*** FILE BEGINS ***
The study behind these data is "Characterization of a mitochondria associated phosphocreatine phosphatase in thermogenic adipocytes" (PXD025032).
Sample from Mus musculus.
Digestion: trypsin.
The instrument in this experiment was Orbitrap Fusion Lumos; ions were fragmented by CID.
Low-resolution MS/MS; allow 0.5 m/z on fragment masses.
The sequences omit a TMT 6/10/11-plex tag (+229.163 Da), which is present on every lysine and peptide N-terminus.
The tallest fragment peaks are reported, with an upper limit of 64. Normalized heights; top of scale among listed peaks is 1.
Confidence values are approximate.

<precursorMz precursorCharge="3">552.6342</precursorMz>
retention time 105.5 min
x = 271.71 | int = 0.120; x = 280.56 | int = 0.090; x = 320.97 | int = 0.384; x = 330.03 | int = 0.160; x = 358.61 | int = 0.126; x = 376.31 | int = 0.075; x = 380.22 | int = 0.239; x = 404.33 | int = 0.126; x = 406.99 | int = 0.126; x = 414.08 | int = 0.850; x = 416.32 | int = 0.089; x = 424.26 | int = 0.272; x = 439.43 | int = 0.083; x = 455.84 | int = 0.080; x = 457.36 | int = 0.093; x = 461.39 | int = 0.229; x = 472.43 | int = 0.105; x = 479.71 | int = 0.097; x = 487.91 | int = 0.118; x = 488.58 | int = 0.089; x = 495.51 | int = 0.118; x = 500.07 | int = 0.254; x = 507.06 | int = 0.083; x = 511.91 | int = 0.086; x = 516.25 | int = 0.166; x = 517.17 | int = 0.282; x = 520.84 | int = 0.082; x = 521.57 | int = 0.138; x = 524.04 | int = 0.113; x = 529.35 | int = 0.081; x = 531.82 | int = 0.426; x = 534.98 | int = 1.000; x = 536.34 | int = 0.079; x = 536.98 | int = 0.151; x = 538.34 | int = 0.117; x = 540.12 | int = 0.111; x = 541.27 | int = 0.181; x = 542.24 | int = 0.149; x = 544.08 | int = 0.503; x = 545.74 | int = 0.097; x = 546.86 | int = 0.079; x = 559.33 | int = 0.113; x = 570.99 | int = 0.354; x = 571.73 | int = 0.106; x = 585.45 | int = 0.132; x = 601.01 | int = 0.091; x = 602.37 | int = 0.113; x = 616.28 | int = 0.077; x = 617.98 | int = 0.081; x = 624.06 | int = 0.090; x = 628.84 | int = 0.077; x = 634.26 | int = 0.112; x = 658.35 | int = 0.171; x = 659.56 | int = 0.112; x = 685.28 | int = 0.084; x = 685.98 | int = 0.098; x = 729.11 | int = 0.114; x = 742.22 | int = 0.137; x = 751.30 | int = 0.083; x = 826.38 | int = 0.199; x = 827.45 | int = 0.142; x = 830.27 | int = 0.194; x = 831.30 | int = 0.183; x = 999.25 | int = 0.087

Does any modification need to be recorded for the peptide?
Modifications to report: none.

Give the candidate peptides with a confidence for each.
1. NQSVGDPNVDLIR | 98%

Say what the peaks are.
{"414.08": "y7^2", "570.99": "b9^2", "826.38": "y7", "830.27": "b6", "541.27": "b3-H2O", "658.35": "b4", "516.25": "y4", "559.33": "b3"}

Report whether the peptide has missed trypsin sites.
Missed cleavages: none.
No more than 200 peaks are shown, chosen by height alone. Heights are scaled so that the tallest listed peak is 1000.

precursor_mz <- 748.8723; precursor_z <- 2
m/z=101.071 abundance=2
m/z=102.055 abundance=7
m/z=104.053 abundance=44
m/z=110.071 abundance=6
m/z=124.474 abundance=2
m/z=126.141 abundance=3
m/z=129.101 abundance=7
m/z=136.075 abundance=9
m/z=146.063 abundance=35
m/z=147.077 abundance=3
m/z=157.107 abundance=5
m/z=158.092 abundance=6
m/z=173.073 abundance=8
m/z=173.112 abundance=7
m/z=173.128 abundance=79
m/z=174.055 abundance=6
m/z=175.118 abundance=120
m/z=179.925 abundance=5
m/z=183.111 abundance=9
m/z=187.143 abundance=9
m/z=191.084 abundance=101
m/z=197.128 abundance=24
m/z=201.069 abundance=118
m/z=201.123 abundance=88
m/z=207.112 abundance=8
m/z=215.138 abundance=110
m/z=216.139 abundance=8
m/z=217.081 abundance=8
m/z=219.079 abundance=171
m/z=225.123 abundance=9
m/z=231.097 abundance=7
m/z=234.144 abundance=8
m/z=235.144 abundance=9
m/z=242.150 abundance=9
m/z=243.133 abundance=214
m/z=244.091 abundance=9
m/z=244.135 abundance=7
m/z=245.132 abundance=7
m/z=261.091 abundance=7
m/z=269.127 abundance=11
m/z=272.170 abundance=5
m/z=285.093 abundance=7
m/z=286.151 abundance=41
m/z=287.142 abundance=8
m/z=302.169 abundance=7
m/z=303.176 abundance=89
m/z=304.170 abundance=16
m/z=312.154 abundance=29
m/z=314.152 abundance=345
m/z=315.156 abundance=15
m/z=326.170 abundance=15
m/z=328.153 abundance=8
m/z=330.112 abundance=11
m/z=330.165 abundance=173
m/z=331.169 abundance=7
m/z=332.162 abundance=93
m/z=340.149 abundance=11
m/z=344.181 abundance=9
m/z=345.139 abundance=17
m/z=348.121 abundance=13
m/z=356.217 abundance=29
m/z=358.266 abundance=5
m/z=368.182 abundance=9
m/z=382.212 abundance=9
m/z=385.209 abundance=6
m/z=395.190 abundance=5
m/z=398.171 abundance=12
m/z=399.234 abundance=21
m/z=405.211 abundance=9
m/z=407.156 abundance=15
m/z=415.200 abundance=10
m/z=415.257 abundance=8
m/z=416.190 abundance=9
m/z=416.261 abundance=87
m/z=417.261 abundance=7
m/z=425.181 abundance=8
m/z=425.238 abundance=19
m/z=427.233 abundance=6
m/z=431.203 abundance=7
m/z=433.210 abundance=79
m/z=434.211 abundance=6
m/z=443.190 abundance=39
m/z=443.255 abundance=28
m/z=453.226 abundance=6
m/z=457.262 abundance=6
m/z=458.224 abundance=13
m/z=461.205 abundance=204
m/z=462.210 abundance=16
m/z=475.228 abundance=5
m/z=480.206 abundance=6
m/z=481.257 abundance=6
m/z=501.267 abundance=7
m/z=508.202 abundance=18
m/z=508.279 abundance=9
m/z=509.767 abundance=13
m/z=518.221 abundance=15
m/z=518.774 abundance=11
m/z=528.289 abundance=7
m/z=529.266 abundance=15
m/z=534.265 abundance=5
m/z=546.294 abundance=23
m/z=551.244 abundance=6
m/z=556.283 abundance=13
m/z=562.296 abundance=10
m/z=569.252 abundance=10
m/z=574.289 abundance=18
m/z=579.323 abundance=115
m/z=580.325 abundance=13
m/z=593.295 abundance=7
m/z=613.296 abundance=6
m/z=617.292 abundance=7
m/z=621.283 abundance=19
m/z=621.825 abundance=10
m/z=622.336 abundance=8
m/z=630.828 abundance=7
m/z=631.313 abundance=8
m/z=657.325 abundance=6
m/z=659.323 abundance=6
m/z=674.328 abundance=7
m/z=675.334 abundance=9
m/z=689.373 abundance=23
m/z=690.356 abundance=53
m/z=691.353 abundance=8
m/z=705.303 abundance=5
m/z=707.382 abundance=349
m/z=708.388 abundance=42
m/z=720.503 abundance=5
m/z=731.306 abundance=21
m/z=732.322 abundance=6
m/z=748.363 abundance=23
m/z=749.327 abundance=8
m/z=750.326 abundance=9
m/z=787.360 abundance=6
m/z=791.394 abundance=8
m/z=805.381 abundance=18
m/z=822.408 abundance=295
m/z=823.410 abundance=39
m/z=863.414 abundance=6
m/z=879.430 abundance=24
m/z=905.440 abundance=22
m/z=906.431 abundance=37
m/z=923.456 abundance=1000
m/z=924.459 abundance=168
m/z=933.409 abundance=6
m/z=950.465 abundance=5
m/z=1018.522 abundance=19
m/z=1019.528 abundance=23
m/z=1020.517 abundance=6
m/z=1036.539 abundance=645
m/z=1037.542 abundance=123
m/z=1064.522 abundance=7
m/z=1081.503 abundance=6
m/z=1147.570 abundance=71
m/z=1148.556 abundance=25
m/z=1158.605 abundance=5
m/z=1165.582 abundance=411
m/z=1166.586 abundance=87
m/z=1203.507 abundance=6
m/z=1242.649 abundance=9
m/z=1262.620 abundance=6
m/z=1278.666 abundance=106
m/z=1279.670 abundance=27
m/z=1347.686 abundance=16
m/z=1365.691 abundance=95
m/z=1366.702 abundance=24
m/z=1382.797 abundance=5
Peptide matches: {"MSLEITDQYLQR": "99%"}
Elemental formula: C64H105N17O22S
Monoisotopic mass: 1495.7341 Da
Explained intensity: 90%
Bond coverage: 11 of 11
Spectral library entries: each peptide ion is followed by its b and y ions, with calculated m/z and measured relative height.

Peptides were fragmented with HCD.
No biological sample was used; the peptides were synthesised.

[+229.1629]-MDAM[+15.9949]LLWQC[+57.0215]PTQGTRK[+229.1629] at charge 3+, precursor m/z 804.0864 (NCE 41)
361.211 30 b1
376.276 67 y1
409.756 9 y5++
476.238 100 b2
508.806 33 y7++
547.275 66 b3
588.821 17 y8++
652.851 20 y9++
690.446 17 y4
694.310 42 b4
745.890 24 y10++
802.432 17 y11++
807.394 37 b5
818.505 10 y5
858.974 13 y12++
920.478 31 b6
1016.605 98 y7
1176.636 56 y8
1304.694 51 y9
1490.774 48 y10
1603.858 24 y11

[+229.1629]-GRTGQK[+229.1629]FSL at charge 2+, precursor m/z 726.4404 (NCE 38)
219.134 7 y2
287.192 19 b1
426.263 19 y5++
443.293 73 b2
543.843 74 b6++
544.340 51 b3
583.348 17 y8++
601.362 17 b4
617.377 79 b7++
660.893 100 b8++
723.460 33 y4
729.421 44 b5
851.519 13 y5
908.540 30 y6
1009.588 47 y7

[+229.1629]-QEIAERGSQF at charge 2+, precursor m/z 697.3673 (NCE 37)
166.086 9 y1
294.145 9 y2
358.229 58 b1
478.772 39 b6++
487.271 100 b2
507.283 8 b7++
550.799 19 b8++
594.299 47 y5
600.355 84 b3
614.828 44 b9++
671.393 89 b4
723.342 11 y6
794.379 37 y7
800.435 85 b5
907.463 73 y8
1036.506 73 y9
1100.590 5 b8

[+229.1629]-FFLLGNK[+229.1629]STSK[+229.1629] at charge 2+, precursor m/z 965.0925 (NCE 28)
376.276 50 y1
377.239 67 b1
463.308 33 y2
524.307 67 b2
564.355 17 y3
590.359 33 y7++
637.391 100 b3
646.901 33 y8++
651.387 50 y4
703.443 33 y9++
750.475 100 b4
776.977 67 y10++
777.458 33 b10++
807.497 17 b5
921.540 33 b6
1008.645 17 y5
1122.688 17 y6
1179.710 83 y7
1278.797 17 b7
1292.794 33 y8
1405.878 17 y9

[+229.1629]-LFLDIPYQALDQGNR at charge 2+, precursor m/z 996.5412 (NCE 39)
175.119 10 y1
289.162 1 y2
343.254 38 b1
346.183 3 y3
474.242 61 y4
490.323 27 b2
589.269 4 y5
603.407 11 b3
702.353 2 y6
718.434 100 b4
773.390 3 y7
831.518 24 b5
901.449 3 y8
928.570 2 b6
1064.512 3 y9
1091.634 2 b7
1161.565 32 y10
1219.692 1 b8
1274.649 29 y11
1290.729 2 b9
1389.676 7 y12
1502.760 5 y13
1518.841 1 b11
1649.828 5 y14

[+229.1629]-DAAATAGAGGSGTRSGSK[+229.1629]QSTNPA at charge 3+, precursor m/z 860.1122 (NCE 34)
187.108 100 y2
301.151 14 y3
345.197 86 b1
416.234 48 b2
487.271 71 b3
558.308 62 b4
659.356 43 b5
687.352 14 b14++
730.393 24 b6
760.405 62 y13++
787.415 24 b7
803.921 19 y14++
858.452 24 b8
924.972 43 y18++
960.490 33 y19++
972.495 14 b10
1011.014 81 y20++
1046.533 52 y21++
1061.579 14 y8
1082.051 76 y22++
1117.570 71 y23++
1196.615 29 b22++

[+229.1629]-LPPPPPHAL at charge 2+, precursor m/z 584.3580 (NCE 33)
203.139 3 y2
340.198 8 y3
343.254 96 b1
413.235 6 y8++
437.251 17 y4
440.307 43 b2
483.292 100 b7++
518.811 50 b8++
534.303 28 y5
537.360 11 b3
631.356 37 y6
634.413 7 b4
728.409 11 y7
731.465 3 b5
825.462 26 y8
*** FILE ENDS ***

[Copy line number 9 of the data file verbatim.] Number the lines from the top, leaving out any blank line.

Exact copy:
<precursorMz precursorCharge="3">552.6342</precursorMz>